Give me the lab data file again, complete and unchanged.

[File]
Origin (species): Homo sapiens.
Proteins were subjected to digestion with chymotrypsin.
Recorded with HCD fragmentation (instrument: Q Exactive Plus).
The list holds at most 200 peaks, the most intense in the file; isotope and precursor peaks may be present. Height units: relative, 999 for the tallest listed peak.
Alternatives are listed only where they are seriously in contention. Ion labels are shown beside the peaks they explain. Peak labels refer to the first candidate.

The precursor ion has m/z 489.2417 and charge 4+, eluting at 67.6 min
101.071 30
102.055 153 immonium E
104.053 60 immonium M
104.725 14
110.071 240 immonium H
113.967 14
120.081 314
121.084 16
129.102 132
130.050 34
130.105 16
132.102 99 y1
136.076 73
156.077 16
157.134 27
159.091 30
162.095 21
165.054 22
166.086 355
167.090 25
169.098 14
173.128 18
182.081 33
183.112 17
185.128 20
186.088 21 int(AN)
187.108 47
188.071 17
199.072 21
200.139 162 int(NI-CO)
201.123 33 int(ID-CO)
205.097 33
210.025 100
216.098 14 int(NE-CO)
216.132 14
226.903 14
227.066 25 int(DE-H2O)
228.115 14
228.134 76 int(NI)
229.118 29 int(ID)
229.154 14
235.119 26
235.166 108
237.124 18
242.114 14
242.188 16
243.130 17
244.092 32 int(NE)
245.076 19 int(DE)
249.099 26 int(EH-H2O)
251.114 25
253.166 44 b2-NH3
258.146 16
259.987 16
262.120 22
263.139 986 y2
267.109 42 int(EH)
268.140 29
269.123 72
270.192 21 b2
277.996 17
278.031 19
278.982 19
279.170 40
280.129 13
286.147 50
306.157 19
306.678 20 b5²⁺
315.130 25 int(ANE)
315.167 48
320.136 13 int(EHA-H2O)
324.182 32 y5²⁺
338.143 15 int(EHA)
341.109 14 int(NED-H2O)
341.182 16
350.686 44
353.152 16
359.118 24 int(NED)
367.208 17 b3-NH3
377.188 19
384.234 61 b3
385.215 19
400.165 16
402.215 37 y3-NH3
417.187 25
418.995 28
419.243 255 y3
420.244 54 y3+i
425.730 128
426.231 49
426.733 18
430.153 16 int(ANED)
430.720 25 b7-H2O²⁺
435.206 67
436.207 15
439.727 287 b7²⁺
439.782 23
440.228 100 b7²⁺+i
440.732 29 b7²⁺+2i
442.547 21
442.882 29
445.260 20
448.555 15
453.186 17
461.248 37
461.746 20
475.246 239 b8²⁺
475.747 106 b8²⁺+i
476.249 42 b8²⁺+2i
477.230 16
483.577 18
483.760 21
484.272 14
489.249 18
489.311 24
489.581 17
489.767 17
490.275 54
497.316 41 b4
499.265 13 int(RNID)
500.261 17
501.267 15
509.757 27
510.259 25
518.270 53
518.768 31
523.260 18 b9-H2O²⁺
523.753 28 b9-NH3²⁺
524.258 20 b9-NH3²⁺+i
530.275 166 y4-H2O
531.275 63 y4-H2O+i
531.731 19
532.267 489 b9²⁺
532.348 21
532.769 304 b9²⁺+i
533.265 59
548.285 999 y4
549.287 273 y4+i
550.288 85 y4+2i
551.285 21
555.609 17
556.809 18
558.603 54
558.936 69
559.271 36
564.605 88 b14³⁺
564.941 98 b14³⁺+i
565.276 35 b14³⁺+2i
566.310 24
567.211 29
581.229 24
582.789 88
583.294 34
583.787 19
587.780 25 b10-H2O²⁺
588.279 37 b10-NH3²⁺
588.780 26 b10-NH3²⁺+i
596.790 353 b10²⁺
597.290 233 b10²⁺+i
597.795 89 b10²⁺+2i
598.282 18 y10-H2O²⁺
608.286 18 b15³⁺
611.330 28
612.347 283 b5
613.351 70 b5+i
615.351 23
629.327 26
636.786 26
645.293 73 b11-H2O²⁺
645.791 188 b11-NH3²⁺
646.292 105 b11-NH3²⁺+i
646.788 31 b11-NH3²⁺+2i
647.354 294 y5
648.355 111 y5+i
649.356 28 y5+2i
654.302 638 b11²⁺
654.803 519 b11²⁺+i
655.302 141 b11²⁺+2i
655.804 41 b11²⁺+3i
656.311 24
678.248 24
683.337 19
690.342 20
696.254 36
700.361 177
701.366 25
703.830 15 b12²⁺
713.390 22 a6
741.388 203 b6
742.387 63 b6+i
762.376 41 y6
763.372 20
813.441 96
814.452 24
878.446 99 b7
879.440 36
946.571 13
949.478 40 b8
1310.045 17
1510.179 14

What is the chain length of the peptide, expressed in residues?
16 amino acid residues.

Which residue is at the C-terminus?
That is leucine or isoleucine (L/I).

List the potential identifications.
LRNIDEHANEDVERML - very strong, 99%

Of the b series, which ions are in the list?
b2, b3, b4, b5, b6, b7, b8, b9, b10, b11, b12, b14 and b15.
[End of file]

Origin (species): Homo sapiens.
Proteins were subjected to digestion with chymotrypsin.
Recorded with HCD fragmentation (instrument: Q Exactive Plus).
The list holds at most 200 peaks, the most intense in the file; isotope and precursor peaks may be present. Height units: relative, 999 for the tallest listed peak.
Alternatives are listed only where they are seriously in contention. Ion labels are shown beside the peaks they explain. Peak labels refer to the first candidate.

The precursor ion has m/z 489.2417 and charge 4+, eluting at 67.6 min
101.071 30
102.055 153 immonium E
104.053 60 immonium M
104.725 14
110.071 240 immonium H
113.967 14
120.081 314
121.084 16
129.102 132
130.050 34
130.105 16
132.102 99 y1
136.076 73
156.077 16
157.134 27
159.091 30
162.095 21
165.054 22
166.086 355
167.090 25
169.098 14
173.128 18
182.081 33
183.112 17
185.128 20
186.088 21 int(AN)
187.108 47
188.071 17
199.072 21
200.139 162 int(NI-CO)
201.123 33 int(ID-CO)
205.097 33
210.025 100
216.098 14 int(NE-CO)
216.132 14
226.903 14
227.066 25 int(DE-H2O)
228.115 14
228.134 76 int(NI)
229.118 29 int(ID)
229.154 14
235.119 26
235.166 108
237.124 18
242.114 14
242.188 16
243.130 17
244.092 32 int(NE)
245.076 19 int(DE)
249.099 26 int(EH-H2O)
251.114 25
253.166 44 b2-NH3
258.146 16
259.987 16
262.120 22
263.139 986 y2
267.109 42 int(EH)
268.140 29
269.123 72
270.192 21 b2
277.996 17
278.031 19
278.982 19
279.170 40
280.129 13
286.147 50
306.157 19
306.678 20 b5²⁺
315.130 25 int(ANE)
315.167 48
320.136 13 int(EHA-H2O)
324.182 32 y5²⁺
338.143 15 int(EHA)
341.109 14 int(NED-H2O)
341.182 16
350.686 44
353.152 16
359.118 24 int(NED)
367.208 17 b3-NH3
377.188 19
384.234 61 b3
385.215 19
400.165 16
402.215 37 y3-NH3
417.187 25
418.995 28
419.243 255 y3
420.244 54 y3+i
425.730 128
426.231 49
426.733 18
430.153 16 int(ANED)
430.720 25 b7-H2O²⁺
435.206 67
436.207 15
439.727 287 b7²⁺
439.782 23
440.228 100 b7²⁺+i
440.732 29 b7²⁺+2i
442.547 21
442.882 29
445.260 20
448.555 15
453.186 17
461.248 37
461.746 20
475.246 239 b8²⁺
475.747 106 b8²⁺+i
476.249 42 b8²⁺+2i
477.230 16
483.577 18
483.760 21
484.272 14
489.249 18
489.311 24
489.581 17
489.767 17
490.275 54
497.316 41 b4
499.265 13 int(RNID)
500.261 17
501.267 15
509.757 27
510.259 25
518.270 53
518.768 31
523.260 18 b9-H2O²⁺
523.753 28 b9-NH3²⁺
524.258 20 b9-NH3²⁺+i
530.275 166 y4-H2O
531.275 63 y4-H2O+i
531.731 19
532.267 489 b9²⁺
532.348 21
532.769 304 b9²⁺+i
533.265 59
548.285 999 y4
549.287 273 y4+i
550.288 85 y4+2i
551.285 21
555.609 17
556.809 18
558.603 54
558.936 69
559.271 36
564.605 88 b14³⁺
564.941 98 b14³⁺+i
565.276 35 b14³⁺+2i
566.310 24
567.211 29
581.229 24
582.789 88
583.294 34
583.787 19
587.780 25 b10-H2O²⁺
588.279 37 b10-NH3²⁺
588.780 26 b10-NH3²⁺+i
596.790 353 b10²⁺
597.290 233 b10²⁺+i
597.795 89 b10²⁺+2i
598.282 18 y10-H2O²⁺
608.286 18 b15³⁺
611.330 28
612.347 283 b5
613.351 70 b5+i
615.351 23
629.327 26
636.786 26
645.293 73 b11-H2O²⁺
645.791 188 b11-NH3²⁺
646.292 105 b11-NH3²⁺+i
646.788 31 b11-NH3²⁺+2i
647.354 294 y5
648.355 111 y5+i
649.356 28 y5+2i
654.302 638 b11²⁺
654.803 519 b11²⁺+i
655.302 141 b11²⁺+2i
655.804 41 b11²⁺+3i
656.311 24
678.248 24
683.337 19
690.342 20
696.254 36
700.361 177
701.366 25
703.830 15 b12²⁺
713.390 22 a6
741.388 203 b6
742.387 63 b6+i
762.376 41 y6
763.372 20
813.441 96
814.452 24
878.446 99 b7
879.440 36
946.571 13
949.478 40 b8
1310.045 17
1510.179 14

What is the chain length of the peptide, expressed in residues?
16 amino acid residues.

Which residue is at the C-terminus?
That is leucine or isoleucine (L/I).

List the potential identifications.
LRNIDEHANEDVERML - very strong, 99%

Of the b series, which ions are in the list?
b2, b3, b4, b5, b6, b7, b8, b9, b10, b11, b12, b14 and b15.